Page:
Front: Jewish Family & Children's Services Chief Operator Officer Rick Aranson, Faith Roman, JF&CS Director Eve Bogan, Camp Twin Lakes Executive Director Eric Robbins, Charles Baldwin, Terry Roman, JF&CS Chief Executive Officer Gary Miller. Back: David Burbach, JF&CS First Vice President John Perlman, Camp Twin Lakes Director of Camp Services Dan Mathews and Paul Roman.

Front: Jewish Family & Children’s Services Chief Operator Officer Rick Aranson, Faith Roman, JF&CS Director Eve Bogan, Camp Twin Lakes Executive Director Eric Robbins, Charles Baldwin, Terry Roman, JF&CS Chief Executive Officer Gary Miller. Back: David Burbach, JF&CS First Vice President John Perlman, Camp Twin Lakes Director of Camp Services Dan Mathews and Paul Roman.

Front: Jewish Family & Children’s Services Chief Operator Officer Rick Aranson, Faith Roman, JF&CS Director Eve Bogan, Camp Twin Lakes Executive Director Eric Robbins, Charles Baldwin, Terry Roman, JF&CS Chief Executive Officer Gary Miller. Back: David Burbach, JF&CS First Vice President John Perlman, Camp Twin Lakes Director of Camp Services Dan Mathews and Paul Roman.

By Tia Lynn Lecorchick staff writer

The Camp Twin Lakes Rutledge site is in the process of planning for the construction of a group home, in which four disabled adults will live with a supervisor and be given the opportunity for employment at the camp.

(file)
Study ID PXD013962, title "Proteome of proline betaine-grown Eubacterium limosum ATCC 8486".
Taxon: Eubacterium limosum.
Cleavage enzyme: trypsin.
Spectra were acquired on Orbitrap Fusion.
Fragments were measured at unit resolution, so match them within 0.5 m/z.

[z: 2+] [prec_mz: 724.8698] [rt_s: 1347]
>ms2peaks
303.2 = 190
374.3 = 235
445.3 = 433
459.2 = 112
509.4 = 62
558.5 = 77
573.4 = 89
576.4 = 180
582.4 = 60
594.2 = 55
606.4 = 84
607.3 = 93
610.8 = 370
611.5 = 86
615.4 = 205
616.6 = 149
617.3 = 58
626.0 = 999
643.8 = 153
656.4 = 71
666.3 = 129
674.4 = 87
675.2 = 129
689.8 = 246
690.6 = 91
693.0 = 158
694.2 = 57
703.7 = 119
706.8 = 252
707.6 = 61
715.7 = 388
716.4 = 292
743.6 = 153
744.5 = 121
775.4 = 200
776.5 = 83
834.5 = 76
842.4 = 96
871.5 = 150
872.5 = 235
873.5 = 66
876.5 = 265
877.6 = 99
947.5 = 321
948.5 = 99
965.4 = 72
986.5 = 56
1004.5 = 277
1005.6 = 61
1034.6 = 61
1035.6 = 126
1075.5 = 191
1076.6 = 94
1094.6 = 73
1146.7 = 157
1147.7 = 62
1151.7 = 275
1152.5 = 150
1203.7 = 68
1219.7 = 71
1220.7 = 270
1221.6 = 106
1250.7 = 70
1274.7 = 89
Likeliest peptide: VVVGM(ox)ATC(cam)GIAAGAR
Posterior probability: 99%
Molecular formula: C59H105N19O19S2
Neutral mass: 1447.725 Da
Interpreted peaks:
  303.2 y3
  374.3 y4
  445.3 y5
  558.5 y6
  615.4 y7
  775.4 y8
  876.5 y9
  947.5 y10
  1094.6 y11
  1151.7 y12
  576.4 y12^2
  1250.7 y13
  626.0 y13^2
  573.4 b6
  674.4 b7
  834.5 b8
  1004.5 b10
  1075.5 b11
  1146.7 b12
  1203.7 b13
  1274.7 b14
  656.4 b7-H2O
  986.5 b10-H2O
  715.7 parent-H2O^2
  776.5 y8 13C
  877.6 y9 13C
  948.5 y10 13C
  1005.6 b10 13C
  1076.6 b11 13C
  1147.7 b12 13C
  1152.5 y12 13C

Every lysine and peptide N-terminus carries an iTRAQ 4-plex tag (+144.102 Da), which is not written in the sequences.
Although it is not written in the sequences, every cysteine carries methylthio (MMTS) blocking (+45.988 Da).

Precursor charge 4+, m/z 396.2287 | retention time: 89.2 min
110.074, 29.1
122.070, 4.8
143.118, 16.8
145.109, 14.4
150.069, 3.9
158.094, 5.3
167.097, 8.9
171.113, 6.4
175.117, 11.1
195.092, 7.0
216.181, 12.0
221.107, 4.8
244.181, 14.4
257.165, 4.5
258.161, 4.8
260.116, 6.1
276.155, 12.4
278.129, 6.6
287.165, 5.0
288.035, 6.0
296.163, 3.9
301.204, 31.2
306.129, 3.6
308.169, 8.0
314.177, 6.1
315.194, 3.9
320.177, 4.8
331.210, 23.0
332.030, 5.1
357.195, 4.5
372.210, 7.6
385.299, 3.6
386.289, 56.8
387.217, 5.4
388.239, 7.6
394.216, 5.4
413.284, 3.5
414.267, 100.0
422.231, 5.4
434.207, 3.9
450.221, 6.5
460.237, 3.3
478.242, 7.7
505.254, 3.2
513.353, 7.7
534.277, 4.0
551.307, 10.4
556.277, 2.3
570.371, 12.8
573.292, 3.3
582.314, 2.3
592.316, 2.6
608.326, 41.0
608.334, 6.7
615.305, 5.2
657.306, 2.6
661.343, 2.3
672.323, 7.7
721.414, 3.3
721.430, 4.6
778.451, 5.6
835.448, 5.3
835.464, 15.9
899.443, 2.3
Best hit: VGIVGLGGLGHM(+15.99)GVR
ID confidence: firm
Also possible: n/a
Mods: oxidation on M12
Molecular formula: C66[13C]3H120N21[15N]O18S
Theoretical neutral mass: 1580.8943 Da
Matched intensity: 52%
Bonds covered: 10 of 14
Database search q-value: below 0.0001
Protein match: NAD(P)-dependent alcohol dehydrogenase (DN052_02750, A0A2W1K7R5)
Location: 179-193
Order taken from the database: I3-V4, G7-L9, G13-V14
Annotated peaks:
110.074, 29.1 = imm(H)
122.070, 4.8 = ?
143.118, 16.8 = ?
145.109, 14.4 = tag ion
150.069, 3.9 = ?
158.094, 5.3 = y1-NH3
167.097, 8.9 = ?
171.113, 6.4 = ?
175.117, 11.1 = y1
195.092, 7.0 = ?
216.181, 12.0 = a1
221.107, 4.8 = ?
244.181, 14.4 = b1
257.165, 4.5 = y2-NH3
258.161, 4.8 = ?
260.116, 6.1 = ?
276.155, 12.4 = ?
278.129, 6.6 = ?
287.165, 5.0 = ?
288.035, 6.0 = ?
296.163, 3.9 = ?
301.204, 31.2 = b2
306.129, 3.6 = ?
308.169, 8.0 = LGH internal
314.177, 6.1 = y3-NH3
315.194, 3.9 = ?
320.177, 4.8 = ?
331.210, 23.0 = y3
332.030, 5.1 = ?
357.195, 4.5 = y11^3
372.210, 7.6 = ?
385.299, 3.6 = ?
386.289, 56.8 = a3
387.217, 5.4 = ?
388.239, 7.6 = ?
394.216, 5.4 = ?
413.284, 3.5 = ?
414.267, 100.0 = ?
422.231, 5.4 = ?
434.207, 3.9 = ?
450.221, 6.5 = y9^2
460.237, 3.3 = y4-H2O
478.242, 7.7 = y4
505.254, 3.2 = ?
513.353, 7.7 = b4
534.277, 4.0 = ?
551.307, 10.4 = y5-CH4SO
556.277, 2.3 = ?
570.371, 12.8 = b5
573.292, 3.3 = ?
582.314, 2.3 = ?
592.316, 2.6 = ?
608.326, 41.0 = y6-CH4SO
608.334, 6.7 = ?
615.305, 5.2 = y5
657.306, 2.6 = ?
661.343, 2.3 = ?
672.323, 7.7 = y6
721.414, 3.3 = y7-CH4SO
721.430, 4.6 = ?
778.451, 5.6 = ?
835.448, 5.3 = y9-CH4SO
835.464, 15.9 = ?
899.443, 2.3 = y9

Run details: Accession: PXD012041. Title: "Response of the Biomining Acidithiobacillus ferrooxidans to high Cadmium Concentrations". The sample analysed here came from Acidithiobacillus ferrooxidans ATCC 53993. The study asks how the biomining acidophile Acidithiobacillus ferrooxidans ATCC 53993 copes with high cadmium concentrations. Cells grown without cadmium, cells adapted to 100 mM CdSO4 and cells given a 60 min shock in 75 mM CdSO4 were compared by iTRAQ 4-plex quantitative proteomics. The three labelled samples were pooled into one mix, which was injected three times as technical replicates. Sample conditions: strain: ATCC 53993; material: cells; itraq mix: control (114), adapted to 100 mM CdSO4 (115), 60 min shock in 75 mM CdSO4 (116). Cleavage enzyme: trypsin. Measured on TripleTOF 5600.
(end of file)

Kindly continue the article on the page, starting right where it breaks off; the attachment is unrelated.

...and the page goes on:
Camp Twin Lakes is a network of camps in Georgia for children and adults with serious illnesses and disabilities, with a vision for teaching campers to “overcome obstacles and to grow in their confidence and capabilities,” according to the organization’s website.

According to the Camp Twin Lakes’ 2012 Annual Report, the camp served over 9,000 children with just over 3,500 campers through week-long summer camps and 5,500 campers through year-round weekend retreats.” The report also noted that during the 20 years of Camp Twin Lakes’ existence, more than 50,000 campers have attended the camp.

“We opened our doors more than 20 years ago in Rutledge. Over the years, Camp Twin Lakes has provided life-changing camp experiences to thousands of Georgia’s children with serious illnesses, disabilities and other life challenges. Our relationship with Morgan county and surrounding communities is very important to us,” said Meghan Hauser, development manager for Camp Twin Lakes.

Now the camp is setting it sights on constructing a group home to better meet the needs of disabled people in Morgan County. According to the staff report of the Morgan County Planning and Development Commisision, “Camp Twin Lakes, represented by Charles Baldwin, has requested a conditional use permit to allow a Residential Group Facility on the Camp Twin Lakes property.

Camp Twin Lakes approached Planning and Development in 2011 regarding a new master plan for the organization. Among the many improvements and new programs envisioned was the possibility of providing housing for employees.